The interpretation we adopt promotes an important purpose of TILA: to protect consumers against unwarranted delay by mortgage servicers. When a consumer interacts directly with a mortgage servicer (such as by delivering a check, personally paying by telephone, or filling out an electronic authorization form on a servicer’s website), it is the servicer that decides how quickly to collect that payment through the banking system. Nothing dictates when the servicer must deposit the check, use the payment information given over the phone to receive payment, or place the electronic authorization information in an ACH file and collect the funds through the EPN. The servicer is in control of the timing, and without the directive to credit the payment instrument when it reaches the servicer, the servicer could decide to collect payment through a slower method in order to rack up late fees. In contrast, when a consumer interacts directly with a third-party payor to deliver payment at a set time in the future (such as through automatic bill payment services or third-party bill payment companies), the speed of the delivery of those payments is up to the third-party payor. There is no opportunity for the servicer to delay, and thus no potential strategic behavior to address. The servicer simply credits the third-party payor’s payment when the servicer receives it, as directed by the last sentence of Official Interpretations § 1026.36(c)(1)(i).
The opportunity (and perhaps even incentive) to delay the crediting of accounts explains TILA’s “date of receipt” requirement. Reading TILA to require mortgage servicers to credit electronic authorizations when they are received protects consumers from this unwarranted—and possibly limitless—delay. At oral argument, NYCB recognized this risk, but it argued that consumers are already adequately protected against it. It represented that it is required to batch electronic authorizations into an ACH file and request funds each business day. Moreover, it asserted that it is not allowed to charge late fees if a crash in the electronic payment network system causes a delay in the receipt of funds from consumers’ bank accounts. But it is far from clear that NYCB or any other mortgage servicer is required by law to take these actions; NYCB pointed to no statute or regulation that unambiguously imposes this burden on servicers. Only TILA’s requirement that servicers credit electronic authorizations when they are received provides legal assurance that consumers are not injured by delays that are out of their hands.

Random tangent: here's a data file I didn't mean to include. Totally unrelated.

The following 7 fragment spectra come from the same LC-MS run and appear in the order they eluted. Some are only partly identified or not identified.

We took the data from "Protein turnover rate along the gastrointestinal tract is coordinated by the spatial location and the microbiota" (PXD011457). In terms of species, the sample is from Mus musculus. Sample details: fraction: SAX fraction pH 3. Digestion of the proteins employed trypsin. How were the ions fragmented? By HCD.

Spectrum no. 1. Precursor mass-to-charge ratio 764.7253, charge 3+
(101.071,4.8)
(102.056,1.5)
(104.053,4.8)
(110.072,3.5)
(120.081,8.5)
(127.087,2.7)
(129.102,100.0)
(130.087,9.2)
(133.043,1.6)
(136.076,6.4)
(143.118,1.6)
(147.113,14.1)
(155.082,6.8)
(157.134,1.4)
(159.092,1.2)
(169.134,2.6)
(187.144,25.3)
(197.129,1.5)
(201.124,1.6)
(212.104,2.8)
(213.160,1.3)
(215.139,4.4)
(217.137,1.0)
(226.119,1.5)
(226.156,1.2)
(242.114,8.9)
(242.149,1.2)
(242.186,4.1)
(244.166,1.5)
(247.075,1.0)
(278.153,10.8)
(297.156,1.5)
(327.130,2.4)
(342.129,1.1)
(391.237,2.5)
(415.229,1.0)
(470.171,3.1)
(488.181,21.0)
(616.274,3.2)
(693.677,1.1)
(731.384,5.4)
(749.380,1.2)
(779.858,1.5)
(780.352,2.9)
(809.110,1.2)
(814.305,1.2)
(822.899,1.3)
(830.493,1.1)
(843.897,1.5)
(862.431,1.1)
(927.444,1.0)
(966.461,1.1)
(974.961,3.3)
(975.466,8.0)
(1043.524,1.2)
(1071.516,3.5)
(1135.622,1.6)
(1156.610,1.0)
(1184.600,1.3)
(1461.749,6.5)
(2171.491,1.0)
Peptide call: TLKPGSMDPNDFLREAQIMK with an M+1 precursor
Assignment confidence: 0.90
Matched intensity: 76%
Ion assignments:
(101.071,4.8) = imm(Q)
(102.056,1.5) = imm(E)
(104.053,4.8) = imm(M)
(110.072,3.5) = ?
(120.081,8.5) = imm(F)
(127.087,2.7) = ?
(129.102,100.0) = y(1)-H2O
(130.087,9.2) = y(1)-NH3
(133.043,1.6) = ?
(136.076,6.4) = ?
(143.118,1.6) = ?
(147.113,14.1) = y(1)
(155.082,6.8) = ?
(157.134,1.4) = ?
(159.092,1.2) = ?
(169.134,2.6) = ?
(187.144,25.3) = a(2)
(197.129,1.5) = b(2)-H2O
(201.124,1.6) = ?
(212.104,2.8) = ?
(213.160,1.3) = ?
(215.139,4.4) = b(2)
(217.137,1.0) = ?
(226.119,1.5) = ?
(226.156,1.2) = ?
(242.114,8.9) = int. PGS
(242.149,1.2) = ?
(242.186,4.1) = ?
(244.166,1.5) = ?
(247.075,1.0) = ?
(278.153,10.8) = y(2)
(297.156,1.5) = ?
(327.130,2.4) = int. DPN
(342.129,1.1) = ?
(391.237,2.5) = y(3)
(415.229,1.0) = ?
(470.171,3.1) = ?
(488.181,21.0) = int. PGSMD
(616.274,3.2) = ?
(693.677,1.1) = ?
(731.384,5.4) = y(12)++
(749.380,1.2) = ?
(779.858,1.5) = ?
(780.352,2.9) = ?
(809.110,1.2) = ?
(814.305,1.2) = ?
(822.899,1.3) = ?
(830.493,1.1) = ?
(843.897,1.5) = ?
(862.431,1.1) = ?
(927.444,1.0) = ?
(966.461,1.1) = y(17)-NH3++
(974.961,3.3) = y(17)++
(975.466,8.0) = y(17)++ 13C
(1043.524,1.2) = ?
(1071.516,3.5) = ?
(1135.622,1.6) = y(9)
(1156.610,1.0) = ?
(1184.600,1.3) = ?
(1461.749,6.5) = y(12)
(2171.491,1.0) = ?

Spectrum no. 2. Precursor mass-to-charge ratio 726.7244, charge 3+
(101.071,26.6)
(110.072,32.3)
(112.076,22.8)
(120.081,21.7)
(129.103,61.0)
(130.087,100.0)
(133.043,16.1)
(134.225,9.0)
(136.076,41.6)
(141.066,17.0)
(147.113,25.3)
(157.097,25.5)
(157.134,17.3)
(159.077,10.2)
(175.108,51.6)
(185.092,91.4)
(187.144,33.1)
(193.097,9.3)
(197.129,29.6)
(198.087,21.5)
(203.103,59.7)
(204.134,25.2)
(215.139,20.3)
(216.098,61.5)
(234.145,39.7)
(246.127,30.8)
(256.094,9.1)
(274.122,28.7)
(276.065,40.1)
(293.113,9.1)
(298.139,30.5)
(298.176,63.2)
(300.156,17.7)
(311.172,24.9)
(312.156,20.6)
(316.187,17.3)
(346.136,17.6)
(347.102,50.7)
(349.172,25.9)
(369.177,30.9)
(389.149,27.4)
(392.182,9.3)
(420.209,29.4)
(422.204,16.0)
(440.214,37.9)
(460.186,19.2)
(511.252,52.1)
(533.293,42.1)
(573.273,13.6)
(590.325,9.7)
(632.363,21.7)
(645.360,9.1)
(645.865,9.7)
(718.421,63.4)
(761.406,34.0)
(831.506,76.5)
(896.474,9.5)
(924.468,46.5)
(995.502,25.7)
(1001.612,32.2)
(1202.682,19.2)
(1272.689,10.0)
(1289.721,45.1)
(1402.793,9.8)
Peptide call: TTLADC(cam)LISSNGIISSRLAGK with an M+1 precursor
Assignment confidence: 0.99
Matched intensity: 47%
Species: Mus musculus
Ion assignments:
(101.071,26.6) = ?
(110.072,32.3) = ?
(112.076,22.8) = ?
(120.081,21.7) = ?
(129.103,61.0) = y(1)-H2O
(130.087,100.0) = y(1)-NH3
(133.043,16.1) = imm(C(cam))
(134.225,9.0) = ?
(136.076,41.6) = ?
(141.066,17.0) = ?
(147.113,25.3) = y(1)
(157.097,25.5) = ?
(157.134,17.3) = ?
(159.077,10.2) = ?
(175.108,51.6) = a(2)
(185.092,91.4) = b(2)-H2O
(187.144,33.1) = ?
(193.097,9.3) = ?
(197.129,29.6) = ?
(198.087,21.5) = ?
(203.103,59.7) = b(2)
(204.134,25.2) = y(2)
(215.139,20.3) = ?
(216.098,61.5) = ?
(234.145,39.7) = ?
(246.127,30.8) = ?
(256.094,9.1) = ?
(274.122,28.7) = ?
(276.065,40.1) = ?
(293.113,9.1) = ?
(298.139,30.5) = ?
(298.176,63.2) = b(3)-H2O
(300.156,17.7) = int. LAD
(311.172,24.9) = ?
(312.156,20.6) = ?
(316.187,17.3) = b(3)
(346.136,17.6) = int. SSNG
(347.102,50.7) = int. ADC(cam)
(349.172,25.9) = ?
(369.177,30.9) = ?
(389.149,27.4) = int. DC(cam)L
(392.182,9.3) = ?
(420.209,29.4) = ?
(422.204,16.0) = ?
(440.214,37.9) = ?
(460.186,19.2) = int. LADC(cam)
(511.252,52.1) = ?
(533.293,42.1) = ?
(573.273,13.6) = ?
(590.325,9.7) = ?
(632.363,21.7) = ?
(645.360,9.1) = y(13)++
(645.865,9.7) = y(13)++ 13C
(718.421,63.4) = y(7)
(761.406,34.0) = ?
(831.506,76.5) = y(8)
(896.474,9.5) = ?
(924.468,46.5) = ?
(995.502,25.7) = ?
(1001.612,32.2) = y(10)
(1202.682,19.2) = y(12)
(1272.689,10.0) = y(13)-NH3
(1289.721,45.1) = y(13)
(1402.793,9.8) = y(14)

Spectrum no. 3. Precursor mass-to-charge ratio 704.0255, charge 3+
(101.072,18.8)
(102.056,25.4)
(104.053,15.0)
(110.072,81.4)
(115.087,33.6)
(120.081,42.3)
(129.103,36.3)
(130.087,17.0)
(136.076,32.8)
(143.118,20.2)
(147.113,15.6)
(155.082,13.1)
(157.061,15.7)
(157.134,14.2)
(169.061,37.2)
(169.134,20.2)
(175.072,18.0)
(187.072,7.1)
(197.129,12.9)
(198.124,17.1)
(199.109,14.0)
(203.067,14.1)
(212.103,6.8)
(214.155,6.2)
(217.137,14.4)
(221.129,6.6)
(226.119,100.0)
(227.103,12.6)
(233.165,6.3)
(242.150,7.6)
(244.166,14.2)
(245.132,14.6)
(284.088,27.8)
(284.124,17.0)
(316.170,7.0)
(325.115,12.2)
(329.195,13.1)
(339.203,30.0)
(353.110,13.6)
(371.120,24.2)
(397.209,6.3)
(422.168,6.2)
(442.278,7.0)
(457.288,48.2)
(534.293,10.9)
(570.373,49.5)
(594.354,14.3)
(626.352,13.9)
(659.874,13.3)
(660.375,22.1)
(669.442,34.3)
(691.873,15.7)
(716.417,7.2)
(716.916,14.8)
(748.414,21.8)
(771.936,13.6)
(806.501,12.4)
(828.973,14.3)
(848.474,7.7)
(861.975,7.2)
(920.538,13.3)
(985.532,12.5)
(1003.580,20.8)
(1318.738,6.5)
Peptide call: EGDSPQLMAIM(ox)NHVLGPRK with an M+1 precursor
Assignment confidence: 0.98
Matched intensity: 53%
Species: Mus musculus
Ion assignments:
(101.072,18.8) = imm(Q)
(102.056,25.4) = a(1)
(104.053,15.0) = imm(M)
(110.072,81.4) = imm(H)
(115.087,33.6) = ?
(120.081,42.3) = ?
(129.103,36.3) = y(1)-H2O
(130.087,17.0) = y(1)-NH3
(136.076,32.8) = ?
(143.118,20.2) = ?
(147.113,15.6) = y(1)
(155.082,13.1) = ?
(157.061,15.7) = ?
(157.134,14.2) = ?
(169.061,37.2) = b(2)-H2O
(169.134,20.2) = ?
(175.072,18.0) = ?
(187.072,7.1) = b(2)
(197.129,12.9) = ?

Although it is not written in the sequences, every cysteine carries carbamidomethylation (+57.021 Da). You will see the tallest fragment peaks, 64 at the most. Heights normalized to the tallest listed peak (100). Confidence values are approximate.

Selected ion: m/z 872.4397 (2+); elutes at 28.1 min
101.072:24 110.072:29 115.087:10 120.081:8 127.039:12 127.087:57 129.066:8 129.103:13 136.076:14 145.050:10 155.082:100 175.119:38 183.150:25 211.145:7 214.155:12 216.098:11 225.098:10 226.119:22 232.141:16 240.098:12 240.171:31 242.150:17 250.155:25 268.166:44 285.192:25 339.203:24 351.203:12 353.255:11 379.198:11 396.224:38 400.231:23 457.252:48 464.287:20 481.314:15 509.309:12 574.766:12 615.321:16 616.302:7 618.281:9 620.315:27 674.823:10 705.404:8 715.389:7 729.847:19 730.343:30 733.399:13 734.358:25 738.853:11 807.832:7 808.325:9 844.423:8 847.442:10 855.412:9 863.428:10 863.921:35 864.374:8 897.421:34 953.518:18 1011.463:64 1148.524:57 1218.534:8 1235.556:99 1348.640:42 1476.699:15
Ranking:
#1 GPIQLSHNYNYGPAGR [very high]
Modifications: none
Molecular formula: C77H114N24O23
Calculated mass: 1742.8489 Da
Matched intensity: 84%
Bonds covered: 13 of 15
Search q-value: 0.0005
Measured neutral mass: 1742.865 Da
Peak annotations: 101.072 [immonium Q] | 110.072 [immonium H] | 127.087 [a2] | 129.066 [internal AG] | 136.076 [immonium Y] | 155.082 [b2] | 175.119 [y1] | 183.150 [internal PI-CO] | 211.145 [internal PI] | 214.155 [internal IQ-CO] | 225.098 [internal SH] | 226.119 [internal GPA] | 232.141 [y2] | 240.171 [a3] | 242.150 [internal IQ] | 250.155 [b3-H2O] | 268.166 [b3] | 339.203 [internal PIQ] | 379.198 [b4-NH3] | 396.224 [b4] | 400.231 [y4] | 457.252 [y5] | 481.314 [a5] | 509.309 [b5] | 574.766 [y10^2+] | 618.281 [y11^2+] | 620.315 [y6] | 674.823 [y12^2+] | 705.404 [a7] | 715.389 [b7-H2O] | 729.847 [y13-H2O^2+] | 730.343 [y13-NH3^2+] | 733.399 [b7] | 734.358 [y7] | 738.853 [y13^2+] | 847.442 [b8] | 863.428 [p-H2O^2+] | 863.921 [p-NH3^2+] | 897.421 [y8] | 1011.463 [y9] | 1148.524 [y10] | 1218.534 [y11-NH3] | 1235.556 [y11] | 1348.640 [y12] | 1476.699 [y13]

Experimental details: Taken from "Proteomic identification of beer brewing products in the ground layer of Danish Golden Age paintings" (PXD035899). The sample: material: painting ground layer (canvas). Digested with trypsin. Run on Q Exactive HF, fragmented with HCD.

We conclude, therefore, that an electronic authorization for a mortgage payment entered on the mortgage servicer’s website is a “payment instrument or other means of payment.” TILA requires mortgage services to credit these authorizations when they “reach the mortgage servicer.” Because NYCB did not credit Fridman’s account when her authorization reached it, it was not entitled to summary judgment. We therefore REVERSE the judgment of the district court and REMAND the case for further proceedings consistent with this opinion.
EASTERBROOK, Circuit Judge, dissenting.
Elena Fridman had a mortgage loan from NYCB. Payments were due by the first of each month. On December 14, 2014, or 14 days late, Fridman used NYCB’s web site to request payment from her checking account at Bank of America through Electronic Payment Network, an automated clearing house (ACH). That process usually takes two business days. NYCB told Fridman that her payment would be credited on December 18, two business days hence. (December 14 was a Friday.) Fridman acknowledged this timing, and her payment was posted on December 18. NYCB added a late fee, and in this litigation Fridman maintains that the fee violates 15 U.S.C. §1639f(a).
Section 1639f(a) provides: “In connection with a consumer credit transaction secured by a consumer’s principal dwelling, no servicer shall fail to credit a payment to the consumer’s loan account as of the date of receipt, except when a delay in crediting does not result in any charge to the consumer or in the reporting of negative information to a consumer reporting agency”. (A “servicer” is the entity responsible for collecting the debt. NYCB handles its own collections and is a “servicer” under the statute.)
NYCB did not receive a “payment” by the end of its 15-day grace period. What happened on December 14 was not “payment” but an electronic instruction directing NYCB to request a transfer from Bank of America (and authorizing Bank of America to remit). Money did not reach NYCB until December 18. On this all agree. Nonetheless, Fridman maintains, the instruction of December 14 should be treated as equivalent to a payment—and, although no statute requires lenders to have grace periods, Fridman wants to combine NYCB’s 15-day forbearance with the statutory requirement that “payment” be credited immediately to produce a conclusion that the late fee is impermissible.